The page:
I am one member of a five person board. The opinions I express on this forum are mine only, and do not necessarily reflect the views or opinions of the Escambia County Staff, Administrators, Employees, or anyone else associated with Escambia County Florida. I am interested in establishing this blog as a means of additional transparency to the public, outreach to the community, and information dissemination to all who choose to look. Feedback is welcome, but because public participation is equally encouraged, appropriate language and decorum is mandatory.
Thursday, July 13, 2017
Medical Costs are Crushing Us at the Jail
At yesterday's budget workshop, we went through the corrections budget in detail.
The jail's medical costs are skyrocketing, the medical costs are crushing us at the jail.
Setting aside the fact that we have 250 more prisoners total in custody today compared to the day the jail blew up in April of 2014--the prisoners today are sicker than the prisoners from 2014--according to staff. I have a hard time believing that but that is what staff told us point blank.
"In 2014--we had a total of only 10 dialysis treatments for our inmates ( a figure I question )--whereas today we have had more that 300" said one staff member.
My counterpart Steven Barry asked "What has changed between then and now--what has led to this increase?" the response was "Today's inmates are sicker." Is it really that they are sicker, or are we tripping over ourselves to over-diagnose and treat them?
We are also spending massive amounts of cash on top-level prescription drugs for inmates, I was told at the meeting. When I asked why, I was told we were meeting medical needs of inmates at the "Community Standard." To which I asked, "What does that term mean?" I did not receive a response that answered my question and I am going to did deeper into this.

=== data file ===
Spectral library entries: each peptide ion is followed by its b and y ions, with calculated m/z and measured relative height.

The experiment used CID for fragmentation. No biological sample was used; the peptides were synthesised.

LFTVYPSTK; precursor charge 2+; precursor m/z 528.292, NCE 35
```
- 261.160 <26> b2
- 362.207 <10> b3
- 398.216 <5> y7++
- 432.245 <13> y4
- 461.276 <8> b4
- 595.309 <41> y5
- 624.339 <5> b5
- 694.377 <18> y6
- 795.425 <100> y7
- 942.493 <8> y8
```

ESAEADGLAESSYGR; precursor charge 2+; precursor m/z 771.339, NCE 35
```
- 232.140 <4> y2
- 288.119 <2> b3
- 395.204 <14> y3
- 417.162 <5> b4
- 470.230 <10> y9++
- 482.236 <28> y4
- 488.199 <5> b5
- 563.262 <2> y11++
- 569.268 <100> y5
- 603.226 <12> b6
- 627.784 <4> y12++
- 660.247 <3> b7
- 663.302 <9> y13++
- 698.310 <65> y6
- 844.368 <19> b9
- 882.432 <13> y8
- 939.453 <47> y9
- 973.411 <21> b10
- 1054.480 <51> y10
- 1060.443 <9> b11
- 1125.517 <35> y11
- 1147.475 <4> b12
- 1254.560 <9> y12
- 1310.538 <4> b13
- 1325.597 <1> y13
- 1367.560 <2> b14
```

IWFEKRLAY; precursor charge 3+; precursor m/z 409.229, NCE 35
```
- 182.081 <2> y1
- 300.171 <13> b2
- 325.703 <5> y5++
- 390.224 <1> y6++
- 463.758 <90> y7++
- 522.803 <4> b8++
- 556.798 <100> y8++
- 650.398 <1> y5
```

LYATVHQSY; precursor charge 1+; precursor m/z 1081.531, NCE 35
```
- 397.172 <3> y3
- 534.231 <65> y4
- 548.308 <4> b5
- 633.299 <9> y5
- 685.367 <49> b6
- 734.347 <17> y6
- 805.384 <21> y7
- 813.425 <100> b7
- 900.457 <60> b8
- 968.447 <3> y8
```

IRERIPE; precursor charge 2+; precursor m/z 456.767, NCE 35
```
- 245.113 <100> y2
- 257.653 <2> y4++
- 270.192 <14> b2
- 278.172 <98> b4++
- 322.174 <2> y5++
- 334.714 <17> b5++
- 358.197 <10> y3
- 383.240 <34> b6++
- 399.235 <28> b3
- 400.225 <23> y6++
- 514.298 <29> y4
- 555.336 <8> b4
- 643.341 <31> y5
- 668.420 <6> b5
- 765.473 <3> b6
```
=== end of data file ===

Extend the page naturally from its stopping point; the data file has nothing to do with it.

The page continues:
I get it that we need to provide medical treatment to our inmates--but I am not willing to spend taxpayer money on top-notch, brand name pharmaceutical drugs when there are less expensive and equally humane treatments available. We need to provide basic, stabilizing medical treatment (s) and care for these prisoners that we are temporarily housing--nothing more or less--that is my opinion.
Because it is helpful to remember that many of the taxpayers who foot the bill for this facility do not have insurance or are under-insured themselves.
Is it right to take money from under-insured or non-insured constituents and provide Cadillac treatments and brand-name pharmaceutical drugs to the inmates in our jail if less expensive alternatives are available?
To me, this is almost akin to recognizing that many of the inmates that come to us are diabetic, obese, and have horrible eating habits--so while they are in our jail we hire a master Chef, specializing in Mediterranean Heart Healthy cooking in order to provide our inmates with top-notch cuisine while they are incarcerated--to include fresh seafood, lean meats, vegetables and fruits, prepared to 5-star hotel "community standards." We wouldn't do that, would we?
I'm going to dig through the entire medical budget like a gopher going through the garden carrot patch--we are hemorrhaging cash and this is part of the problem in my estimation